Kering has withdrawn a lawsuit it filed in federal court in New York over fake products allegedly offered on Alibaba online marketplaces in China.
Frank Tong , Senior editor, China
A French company that owns such luxury brands as Gucci and Stella McCartney has dropped China’s leading e-commerce company from a lawsuit over sales of allegedly fake products on online marketplaces in China.
Kering S.A. dropped Alibaba from the lawsuit earlier this month after what it described as a constructive dialogue with Alibaba Group Holding Ltd. Kering had filed the suit July 9 in the Southern District of New York against Alibaba—operator of Tmall and Taobao, the leading online shopping portals in China—its affiliated payments arm Alipay and some 20 merchants that sell on Alibaba sites. Kering is still suing the merchants, but not Alibaba and its affiliates.
Kering and Alibaba have agreed to work together on ways to enhance intellectual property protection and reduce counterfeiting of Kering brands, according to a joint statement from Kering and Alibaba. The two companies declined further comment.
Besides Gucci and Stella McCartney, Kering’s brands include Bottega Veneta, Alexander McQueen, Balenciaga, Boucheron and Puma.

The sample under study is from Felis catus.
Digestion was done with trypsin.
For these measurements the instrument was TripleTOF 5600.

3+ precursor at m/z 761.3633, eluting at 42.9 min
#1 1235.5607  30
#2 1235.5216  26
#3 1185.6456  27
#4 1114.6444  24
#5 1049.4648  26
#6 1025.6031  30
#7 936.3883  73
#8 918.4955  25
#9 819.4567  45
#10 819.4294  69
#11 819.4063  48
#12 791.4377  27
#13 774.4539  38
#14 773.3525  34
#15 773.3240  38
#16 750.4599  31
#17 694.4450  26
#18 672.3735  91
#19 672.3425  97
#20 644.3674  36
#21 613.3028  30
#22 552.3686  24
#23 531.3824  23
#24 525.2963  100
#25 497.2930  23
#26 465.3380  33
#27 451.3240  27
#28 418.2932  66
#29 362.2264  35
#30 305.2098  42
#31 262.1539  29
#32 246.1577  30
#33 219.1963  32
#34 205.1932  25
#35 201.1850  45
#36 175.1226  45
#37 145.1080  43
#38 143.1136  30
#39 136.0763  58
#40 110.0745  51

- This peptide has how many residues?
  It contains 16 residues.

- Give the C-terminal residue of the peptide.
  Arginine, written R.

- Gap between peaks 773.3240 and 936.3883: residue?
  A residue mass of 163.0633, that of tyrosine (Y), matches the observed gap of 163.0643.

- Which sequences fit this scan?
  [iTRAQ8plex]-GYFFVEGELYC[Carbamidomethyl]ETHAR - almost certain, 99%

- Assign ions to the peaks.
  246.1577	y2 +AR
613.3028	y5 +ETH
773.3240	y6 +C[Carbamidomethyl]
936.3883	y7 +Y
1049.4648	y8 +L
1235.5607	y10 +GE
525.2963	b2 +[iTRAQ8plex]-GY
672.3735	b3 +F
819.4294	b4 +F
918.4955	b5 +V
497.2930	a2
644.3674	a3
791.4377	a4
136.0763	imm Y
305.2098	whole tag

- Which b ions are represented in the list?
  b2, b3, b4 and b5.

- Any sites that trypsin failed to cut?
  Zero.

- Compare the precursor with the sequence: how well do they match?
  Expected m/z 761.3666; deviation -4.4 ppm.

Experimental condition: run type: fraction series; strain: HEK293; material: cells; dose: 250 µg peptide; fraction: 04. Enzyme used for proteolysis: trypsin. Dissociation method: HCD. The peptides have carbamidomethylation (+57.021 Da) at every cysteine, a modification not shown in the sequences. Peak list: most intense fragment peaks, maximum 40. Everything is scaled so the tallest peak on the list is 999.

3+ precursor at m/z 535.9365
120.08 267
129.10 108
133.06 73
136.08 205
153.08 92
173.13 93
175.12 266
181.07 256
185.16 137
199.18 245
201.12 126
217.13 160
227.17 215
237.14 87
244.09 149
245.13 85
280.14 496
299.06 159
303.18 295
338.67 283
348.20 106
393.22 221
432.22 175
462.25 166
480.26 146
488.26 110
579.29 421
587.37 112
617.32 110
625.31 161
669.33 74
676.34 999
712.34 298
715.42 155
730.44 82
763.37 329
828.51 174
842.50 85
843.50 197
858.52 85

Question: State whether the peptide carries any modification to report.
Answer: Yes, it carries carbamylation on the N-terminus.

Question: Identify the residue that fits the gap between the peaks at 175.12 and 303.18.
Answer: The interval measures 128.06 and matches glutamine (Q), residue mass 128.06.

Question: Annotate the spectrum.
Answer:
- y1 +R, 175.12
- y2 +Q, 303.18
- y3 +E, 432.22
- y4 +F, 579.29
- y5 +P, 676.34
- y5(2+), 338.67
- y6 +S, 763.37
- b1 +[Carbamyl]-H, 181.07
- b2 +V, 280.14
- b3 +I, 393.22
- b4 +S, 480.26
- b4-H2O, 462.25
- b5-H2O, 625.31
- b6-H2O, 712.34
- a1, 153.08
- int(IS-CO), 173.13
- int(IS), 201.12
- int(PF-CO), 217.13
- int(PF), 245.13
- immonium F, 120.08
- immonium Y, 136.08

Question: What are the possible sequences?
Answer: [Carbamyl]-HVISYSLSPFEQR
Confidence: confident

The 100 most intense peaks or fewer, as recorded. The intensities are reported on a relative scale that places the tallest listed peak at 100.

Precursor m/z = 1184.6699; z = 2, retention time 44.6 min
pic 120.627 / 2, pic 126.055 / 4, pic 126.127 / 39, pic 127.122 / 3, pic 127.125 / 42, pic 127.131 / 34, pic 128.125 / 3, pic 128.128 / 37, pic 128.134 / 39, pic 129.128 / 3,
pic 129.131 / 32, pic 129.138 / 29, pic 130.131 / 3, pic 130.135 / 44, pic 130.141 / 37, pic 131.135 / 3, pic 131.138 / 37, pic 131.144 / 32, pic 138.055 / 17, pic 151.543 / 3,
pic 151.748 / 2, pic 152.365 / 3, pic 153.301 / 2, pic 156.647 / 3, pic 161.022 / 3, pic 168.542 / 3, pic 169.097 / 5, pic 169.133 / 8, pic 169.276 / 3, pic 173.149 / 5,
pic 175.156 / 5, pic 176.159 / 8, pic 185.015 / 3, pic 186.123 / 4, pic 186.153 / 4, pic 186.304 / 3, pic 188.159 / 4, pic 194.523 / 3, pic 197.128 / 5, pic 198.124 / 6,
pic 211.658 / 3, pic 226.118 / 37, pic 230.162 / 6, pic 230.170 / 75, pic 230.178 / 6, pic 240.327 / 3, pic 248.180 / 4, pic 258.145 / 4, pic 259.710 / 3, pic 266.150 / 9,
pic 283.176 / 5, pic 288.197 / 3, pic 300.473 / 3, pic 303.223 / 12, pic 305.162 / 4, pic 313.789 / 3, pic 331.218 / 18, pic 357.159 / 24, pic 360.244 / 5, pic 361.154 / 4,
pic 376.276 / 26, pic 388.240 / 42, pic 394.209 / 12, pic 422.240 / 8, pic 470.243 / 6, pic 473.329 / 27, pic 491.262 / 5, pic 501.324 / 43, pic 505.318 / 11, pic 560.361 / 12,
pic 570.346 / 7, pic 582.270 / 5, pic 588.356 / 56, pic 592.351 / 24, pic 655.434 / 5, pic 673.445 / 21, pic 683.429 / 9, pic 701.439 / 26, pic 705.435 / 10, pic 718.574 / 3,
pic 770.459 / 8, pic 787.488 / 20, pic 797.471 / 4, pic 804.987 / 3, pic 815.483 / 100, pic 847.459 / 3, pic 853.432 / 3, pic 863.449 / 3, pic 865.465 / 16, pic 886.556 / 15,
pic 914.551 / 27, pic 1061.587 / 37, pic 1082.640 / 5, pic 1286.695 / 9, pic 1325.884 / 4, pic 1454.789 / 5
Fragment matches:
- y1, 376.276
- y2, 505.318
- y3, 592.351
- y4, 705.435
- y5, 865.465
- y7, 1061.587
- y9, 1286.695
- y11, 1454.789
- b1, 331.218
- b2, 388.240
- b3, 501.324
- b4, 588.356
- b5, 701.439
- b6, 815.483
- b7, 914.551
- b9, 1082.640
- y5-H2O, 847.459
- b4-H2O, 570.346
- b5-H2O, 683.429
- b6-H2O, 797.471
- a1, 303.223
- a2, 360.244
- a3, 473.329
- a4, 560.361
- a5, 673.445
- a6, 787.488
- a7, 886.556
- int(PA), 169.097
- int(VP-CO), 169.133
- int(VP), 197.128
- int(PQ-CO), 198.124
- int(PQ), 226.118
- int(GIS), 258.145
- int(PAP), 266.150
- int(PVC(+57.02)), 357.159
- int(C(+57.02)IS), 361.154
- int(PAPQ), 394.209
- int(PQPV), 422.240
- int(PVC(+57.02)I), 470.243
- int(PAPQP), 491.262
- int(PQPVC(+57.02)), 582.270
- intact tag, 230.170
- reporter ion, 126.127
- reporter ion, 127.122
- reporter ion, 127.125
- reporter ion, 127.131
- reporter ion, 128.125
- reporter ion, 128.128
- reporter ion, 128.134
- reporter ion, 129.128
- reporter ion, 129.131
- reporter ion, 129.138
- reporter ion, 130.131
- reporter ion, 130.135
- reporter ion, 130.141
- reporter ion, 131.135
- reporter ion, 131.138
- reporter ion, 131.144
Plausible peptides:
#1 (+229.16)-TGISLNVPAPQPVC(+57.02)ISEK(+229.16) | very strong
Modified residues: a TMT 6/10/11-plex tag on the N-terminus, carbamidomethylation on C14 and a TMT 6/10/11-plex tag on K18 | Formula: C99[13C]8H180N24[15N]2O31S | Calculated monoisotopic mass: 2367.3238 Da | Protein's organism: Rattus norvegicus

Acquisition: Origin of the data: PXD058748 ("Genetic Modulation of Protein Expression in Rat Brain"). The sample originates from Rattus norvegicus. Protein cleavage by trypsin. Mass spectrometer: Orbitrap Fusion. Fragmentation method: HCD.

This lawsuit from Kering highlights the increasing pressure for Chinese online marketplace providers, such as Alibaba and JD.com Inc. to fight with counterfeit products. That pressure is greater now that many Chinese Internet companies are going public on U.S. stock markets. JD.com went public on the Nasdaq exchange in May, raising $1.8 million. Alibaba has filed for an IPO on the New York Stock Exchange that’s expected to take place in the next several weeks.
Several luxury brands owned by Kering are very popular in China, including Gucci and Bottega Veneta. Although Gucci doesn’t operate an official store on Tmall, there are about 6,000 Gucci products listed by resellers on Taobao and Tmall. Some may be fakes and others could be legitimate products obtained by retailers that are not authorized by Kering to sell its products, an example of the so-called “grey market” for luxury goods.
Some analysts say launching a Chinese e-commerce site or opening an official store on Tmall, the more brand-friendly of Alibaba’s big marketplaces, could help international brands combat the grey market and the sale of counterfeit goods in china.
“In some cases brands have found that a direct-to-consumer or Tmall store will give consumers who have bought fakes the opportunity to buy the real product, which the consumer prefers if they can afford it,” says Kelland Willis, an e-commerce analyst at Forrester Research Inc.